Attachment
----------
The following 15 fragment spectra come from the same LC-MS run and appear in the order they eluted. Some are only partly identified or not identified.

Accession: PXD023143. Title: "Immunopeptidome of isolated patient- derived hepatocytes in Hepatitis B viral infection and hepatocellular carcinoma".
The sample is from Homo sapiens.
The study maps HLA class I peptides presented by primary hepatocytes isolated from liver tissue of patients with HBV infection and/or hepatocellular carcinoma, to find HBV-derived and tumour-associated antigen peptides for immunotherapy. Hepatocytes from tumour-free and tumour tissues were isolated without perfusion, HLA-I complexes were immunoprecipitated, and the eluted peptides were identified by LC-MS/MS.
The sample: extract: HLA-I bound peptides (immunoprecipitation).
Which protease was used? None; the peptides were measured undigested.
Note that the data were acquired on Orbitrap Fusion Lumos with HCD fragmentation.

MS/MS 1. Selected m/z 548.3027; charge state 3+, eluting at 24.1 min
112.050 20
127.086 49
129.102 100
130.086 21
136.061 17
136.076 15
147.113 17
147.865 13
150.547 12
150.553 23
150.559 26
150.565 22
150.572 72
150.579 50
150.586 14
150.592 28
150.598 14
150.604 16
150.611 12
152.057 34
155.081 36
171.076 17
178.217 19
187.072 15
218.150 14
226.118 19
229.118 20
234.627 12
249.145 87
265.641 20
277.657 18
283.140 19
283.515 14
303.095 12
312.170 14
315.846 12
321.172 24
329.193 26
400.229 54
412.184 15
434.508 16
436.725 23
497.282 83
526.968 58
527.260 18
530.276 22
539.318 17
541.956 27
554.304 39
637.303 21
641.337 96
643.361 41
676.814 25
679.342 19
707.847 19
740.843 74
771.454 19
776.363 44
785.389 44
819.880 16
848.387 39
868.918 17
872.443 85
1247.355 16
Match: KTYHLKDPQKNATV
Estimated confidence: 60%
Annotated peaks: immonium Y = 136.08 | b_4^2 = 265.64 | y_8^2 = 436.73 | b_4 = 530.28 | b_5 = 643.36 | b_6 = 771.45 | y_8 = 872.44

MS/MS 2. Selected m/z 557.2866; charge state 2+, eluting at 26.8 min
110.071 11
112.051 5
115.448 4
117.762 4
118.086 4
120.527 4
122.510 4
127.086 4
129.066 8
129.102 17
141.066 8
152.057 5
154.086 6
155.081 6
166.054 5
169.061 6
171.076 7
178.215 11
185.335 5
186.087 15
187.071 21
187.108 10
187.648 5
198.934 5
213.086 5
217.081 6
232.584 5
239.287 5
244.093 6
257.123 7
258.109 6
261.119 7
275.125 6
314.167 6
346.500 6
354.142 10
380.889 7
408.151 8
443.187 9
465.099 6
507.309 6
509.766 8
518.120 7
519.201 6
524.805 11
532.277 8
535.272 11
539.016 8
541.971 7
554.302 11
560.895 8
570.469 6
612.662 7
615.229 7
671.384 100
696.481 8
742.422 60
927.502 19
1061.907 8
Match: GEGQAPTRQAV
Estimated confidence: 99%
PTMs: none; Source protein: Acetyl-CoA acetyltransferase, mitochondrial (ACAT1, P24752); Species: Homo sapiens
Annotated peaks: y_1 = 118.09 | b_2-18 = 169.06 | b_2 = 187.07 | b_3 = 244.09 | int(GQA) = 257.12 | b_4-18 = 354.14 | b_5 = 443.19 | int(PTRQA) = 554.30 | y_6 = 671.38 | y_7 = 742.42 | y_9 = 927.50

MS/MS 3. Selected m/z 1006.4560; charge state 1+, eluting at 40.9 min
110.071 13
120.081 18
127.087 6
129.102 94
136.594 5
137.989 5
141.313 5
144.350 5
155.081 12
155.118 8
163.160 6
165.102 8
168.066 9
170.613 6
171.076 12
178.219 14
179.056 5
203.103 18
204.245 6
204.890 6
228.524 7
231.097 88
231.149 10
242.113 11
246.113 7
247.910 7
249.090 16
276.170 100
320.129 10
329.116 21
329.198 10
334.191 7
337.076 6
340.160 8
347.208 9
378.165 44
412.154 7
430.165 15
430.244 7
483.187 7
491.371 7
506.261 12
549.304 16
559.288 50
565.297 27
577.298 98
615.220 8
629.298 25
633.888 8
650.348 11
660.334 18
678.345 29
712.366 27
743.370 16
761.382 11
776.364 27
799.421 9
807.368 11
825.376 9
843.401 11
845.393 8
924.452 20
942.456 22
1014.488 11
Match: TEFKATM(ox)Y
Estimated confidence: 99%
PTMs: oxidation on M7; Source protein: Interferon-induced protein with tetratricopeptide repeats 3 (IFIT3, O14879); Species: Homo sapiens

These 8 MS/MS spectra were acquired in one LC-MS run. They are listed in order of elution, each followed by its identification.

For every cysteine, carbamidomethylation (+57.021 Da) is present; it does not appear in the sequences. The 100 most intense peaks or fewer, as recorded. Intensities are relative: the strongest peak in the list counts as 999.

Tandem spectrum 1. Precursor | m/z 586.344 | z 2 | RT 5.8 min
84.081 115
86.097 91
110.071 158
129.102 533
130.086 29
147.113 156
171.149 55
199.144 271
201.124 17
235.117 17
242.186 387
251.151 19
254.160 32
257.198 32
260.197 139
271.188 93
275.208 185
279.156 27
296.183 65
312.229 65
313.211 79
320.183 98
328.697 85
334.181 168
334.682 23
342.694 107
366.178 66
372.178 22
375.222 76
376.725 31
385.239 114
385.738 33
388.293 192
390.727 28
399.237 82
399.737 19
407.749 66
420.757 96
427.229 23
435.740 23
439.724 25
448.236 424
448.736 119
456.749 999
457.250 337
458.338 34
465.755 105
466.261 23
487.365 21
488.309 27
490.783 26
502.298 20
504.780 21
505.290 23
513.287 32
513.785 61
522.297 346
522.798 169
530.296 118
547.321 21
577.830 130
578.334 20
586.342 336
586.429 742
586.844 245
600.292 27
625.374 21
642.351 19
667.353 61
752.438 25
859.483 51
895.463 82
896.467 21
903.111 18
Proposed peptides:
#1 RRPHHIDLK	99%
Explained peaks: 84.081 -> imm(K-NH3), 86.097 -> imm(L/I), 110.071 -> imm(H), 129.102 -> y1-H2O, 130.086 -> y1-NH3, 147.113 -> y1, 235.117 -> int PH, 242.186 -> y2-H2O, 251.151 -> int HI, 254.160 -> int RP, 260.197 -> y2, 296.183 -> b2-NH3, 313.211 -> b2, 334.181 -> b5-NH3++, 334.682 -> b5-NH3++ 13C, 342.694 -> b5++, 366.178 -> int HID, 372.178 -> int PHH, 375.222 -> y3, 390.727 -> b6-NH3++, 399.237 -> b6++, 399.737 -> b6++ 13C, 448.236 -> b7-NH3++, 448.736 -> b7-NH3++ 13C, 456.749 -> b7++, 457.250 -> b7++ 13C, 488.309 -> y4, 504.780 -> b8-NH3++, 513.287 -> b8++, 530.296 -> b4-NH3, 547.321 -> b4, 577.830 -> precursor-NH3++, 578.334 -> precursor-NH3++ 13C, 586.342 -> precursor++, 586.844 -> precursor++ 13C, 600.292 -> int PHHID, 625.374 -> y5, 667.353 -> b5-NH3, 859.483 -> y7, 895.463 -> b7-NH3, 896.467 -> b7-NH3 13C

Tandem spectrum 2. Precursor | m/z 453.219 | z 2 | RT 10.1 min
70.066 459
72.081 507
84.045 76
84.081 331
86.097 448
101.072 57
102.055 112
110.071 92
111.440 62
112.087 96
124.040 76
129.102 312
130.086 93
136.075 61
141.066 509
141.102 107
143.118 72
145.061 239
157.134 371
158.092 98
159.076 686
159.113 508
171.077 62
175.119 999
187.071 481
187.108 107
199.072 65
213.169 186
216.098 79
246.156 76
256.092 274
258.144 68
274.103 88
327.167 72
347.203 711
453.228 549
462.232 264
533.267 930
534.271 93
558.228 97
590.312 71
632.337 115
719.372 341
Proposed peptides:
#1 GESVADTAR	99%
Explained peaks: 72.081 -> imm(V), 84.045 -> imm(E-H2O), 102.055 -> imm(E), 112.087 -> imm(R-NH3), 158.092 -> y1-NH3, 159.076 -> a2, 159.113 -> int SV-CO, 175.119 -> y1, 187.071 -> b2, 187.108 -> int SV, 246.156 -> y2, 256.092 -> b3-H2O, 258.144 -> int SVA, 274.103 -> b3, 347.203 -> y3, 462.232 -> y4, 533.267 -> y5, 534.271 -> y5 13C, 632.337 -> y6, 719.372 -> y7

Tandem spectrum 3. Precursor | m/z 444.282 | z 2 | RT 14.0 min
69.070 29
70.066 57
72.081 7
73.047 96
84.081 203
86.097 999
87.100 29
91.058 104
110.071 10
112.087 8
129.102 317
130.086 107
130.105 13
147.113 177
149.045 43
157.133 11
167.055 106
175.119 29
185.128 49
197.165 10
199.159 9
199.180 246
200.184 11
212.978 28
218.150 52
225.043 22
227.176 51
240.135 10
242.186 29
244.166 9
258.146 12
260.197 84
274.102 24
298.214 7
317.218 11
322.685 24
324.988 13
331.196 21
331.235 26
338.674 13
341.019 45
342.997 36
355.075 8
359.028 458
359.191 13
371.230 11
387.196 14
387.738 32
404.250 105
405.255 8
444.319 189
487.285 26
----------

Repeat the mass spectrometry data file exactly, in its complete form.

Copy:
The following 15 fragment spectra come from the same LC-MS run and appear in the order they eluted. Some are only partly identified or not identified.

Accession: PXD023143. Title: "Immunopeptidome of isolated patient- derived hepatocytes in Hepatitis B viral infection and hepatocellular carcinoma".
The sample is from Homo sapiens.
The study maps HLA class I peptides presented by primary hepatocytes isolated from liver tissue of patients with HBV infection and/or hepatocellular carcinoma, to find HBV-derived and tumour-associated antigen peptides for immunotherapy. Hepatocytes from tumour-free and tumour tissues were isolated without perfusion, HLA-I complexes were immunoprecipitated, and the eluted peptides were identified by LC-MS/MS.
The sample: extract: HLA-I bound peptides (immunoprecipitation).
Which protease was used? None; the peptides were measured undigested.
Note that the data were acquired on Orbitrap Fusion Lumos with HCD fragmentation.

MS/MS 1. Selected m/z 548.3027; charge state 3+, eluting at 24.1 min
112.050 20
127.086 49
129.102 100
130.086 21
136.061 17
136.076 15
147.113 17
147.865 13
150.547 12
150.553 23
150.559 26
150.565 22
150.572 72
150.579 50
150.586 14
150.592 28
150.598 14
150.604 16
150.611 12
152.057 34
155.081 36
171.076 17
178.217 19
187.072 15
218.150 14
226.118 19
229.118 20
234.627 12
249.145 87
265.641 20
277.657 18
283.140 19
283.515 14
303.095 12
312.170 14
315.846 12
321.172 24
329.193 26
400.229 54
412.184 15
434.508 16
436.725 23
497.282 83
526.968 58
527.260 18
530.276 22
539.318 17
541.956 27
554.304 39
637.303 21
641.337 96
643.361 41
676.814 25
679.342 19
707.847 19
740.843 74
771.454 19
776.363 44
785.389 44
819.880 16
848.387 39
868.918 17
872.443 85
1247.355 16
Match: KTYHLKDPQKNATV
Estimated confidence: 60%
Annotated peaks: immonium Y = 136.08 | b_4^2 = 265.64 | y_8^2 = 436.73 | b_4 = 530.28 | b_5 = 643.36 | b_6 = 771.45 | y_8 = 872.44

MS/MS 2. Selected m/z 557.2866; charge state 2+, eluting at 26.8 min
110.071 11
112.051 5
115.448 4
117.762 4
118.086 4
120.527 4
122.510 4
127.086 4
129.066 8
129.102 17
141.066 8
152.057 5
154.086 6
155.081 6
166.054 5
169.061 6
171.076 7
178.215 11
185.335 5
186.087 15
187.071 21
187.108 10
187.648 5
198.934 5
213.086 5
217.081 6
232.584 5
239.287 5
244.093 6
257.123 7
258.109 6
261.119 7
275.125 6
314.167 6
346.500 6
354.142 10
380.889 7
408.151 8
443.187 9
465.099 6
507.309 6
509.766 8
518.120 7
519.201 6
524.805 11
532.277 8
535.272 11
539.016 8
541.971 7
554.302 11
560.895 8
570.469 6
612.662 7
615.229 7
671.384 100
696.481 8
742.422 60
927.502 19
1061.907 8
Match: GEGQAPTRQAV
Estimated confidence: 99%
PTMs: none; Source protein: Acetyl-CoA acetyltransferase, mitochondrial (ACAT1, P24752); Species: Homo sapiens
Annotated peaks: y_1 = 118.09 | b_2-18 = 169.06 | b_2 = 187.07 | b_3 = 244.09 | int(GQA) = 257.12 | b_4-18 = 354.14 | b_5 = 443.19 | int(PTRQA) = 554.30 | y_6 = 671.38 | y_7 = 742.42 | y_9 = 927.50

MS/MS 3. Selected m/z 1006.4560; charge state 1+, eluting at 40.9 min
110.071 13
120.081 18
127.087 6
129.102 94
136.594 5
137.989 5
141.313 5
144.350 5
155.081 12
155.118 8
163.160 6
165.102 8
168.066 9
170.613 6
171.076 12
178.219 14
179.056 5
203.103 18
204.245 6
204.890 6
228.524 7
231.097 88
231.149 10
242.113 11
246.113 7
247.910 7
249.090 16
276.170 100
320.129 10
329.116 21
329.198 10
334.191 7
337.076 6
340.160 8
347.208 9
378.165 44
412.154 7
430.165 15
430.244 7
483.187 7
491.371 7
506.261 12
549.304 16
559.288 50
565.297 27
577.298 98
615.220 8
629.298 25
633.888 8
650.348 11
660.334 18
678.345 29
712.366 27
743.370 16
761.382 11
776.364 27
799.421 9
807.368 11
825.376 9
843.401 11
845.393 8
924.452 20
942.456 22
1014.488 11
Match: TEFKATM(ox)Y
Estimated confidence: 99%
PTMs: oxidation on M7; Source protein: Interferon-induced protein with tetratricopeptide repeats 3 (IFIT3, O14879); Species: Homo sapiens

These 8 MS/MS spectra were acquired in one LC-MS run. They are listed in order of elution, each followed by its identification.

For every cysteine, carbamidomethylation (+57.021 Da) is present; it does not appear in the sequences. The 100 most intense peaks or fewer, as recorded. Intensities are relative: the strongest peak in the list counts as 999.

Tandem spectrum 1. Precursor | m/z 586.344 | z 2 | RT 5.8 min
84.081 115
86.097 91
110.071 158
129.102 533
130.086 29
147.113 156
171.149 55
199.144 271
201.124 17
235.117 17
242.186 387
251.151 19
254.160 32
257.198 32
260.197 139
271.188 93
275.208 185
279.156 27
296.183 65
312.229 65
313.211 79
320.183 98
328.697 85
334.181 168
334.682 23
342.694 107
366.178 66
372.178 22
375.222 76
376.725 31
385.239 114
385.738 33
388.293 192
390.727 28
399.237 82
399.737 19
407.749 66
420.757 96
427.229 23
435.740 23
439.724 25
448.236 424
448.736 119
456.749 999
457.250 337
458.338 34
465.755 105
466.261 23
487.365 21
488.309 27
490.783 26
502.298 20
504.780 21
505.290 23
513.287 32
513.785 61
522.297 346
522.798 169
530.296 118
547.321 21
577.830 130
578.334 20
586.342 336
586.429 742
586.844 245
600.292 27
625.374 21
642.351 19
667.353 61
752.438 25
859.483 51
895.463 82
896.467 21
903.111 18
Proposed peptides:
#1 RRPHHIDLK	99%
Explained peaks: 84.081 -> imm(K-NH3), 86.097 -> imm(L/I), 110.071 -> imm(H), 129.102 -> y1-H2O, 130.086 -> y1-NH3, 147.113 -> y1, 235.117 -> int PH, 242.186 -> y2-H2O, 251.151 -> int HI, 254.160 -> int RP, 260.197 -> y2, 296.183 -> b2-NH3, 313.211 -> b2, 334.181 -> b5-NH3++, 334.682 -> b5-NH3++ 13C, 342.694 -> b5++, 366.178 -> int HID, 372.178 -> int PHH, 375.222 -> y3, 390.727 -> b6-NH3++, 399.237 -> b6++, 399.737 -> b6++ 13C, 448.236 -> b7-NH3++, 448.736 -> b7-NH3++ 13C, 456.749 -> b7++, 457.250 -> b7++ 13C, 488.309 -> y4, 504.780 -> b8-NH3++, 513.287 -> b8++, 530.296 -> b4-NH3, 547.321 -> b4, 577.830 -> precursor-NH3++, 578.334 -> precursor-NH3++ 13C, 586.342 -> precursor++, 586.844 -> precursor++ 13C, 600.292 -> int PHHID, 625.374 -> y5, 667.353 -> b5-NH3, 859.483 -> y7, 895.463 -> b7-NH3, 896.467 -> b7-NH3 13C

Tandem spectrum 2. Precursor | m/z 453.219 | z 2 | RT 10.1 min
70.066 459
72.081 507
84.045 76
84.081 331
86.097 448
101.072 57
102.055 112
110.071 92
111.440 62
112.087 96
124.040 76
129.102 312
130.086 93
136.075 61
141.066 509
141.102 107
143.118 72
145.061 239
157.134 371
158.092 98
159.076 686
159.113 508
171.077 62
175.119 999
187.071 481
187.108 107
199.072 65
213.169 186
216.098 79
246.156 76
256.092 274
258.144 68
274.103 88
327.167 72
347.203 711
453.228 549
462.232 264
533.267 930
534.271 93
558.228 97
590.312 71
632.337 115
719.372 341
Proposed peptides:
#1 GESVADTAR	99%
Explained peaks: 72.081 -> imm(V), 84.045 -> imm(E-H2O), 102.055 -> imm(E), 112.087 -> imm(R-NH3), 158.092 -> y1-NH3, 159.076 -> a2, 159.113 -> int SV-CO, 175.119 -> y1, 187.071 -> b2, 187.108 -> int SV, 246.156 -> y2, 256.092 -> b3-H2O, 258.144 -> int SVA, 274.103 -> b3, 347.203 -> y3, 462.232 -> y4, 533.267 -> y5, 534.271 -> y5 13C, 632.337 -> y6, 719.372 -> y7

Tandem spectrum 3. Precursor | m/z 444.282 | z 2 | RT 14.0 min
69.070 29
70.066 57
72.081 7
73.047 96
84.081 203
86.097 999
87.100 29
91.058 104
110.071 10
112.087 8
129.102 317
130.086 107
130.105 13
147.113 177
149.045 43
157.133 11
167.055 106
175.119 29
185.128 49
197.165 10
199.159 9
199.180 246
200.184 11
212.978 28
218.150 52
225.043 22
227.176 51
240.135 10
242.186 29
244.166 9
258.146 12
260.197 84
274.102 24
298.214 7
317.218 11
322.685 24
324.988 13
331.196 21
331.235 26
338.674 13
341.019 45
342.997 36
355.075 8
359.028 458
359.191 13
371.230 11
387.196 14
387.738 32
404.250 105
405.255 8
444.319 189
487.285 26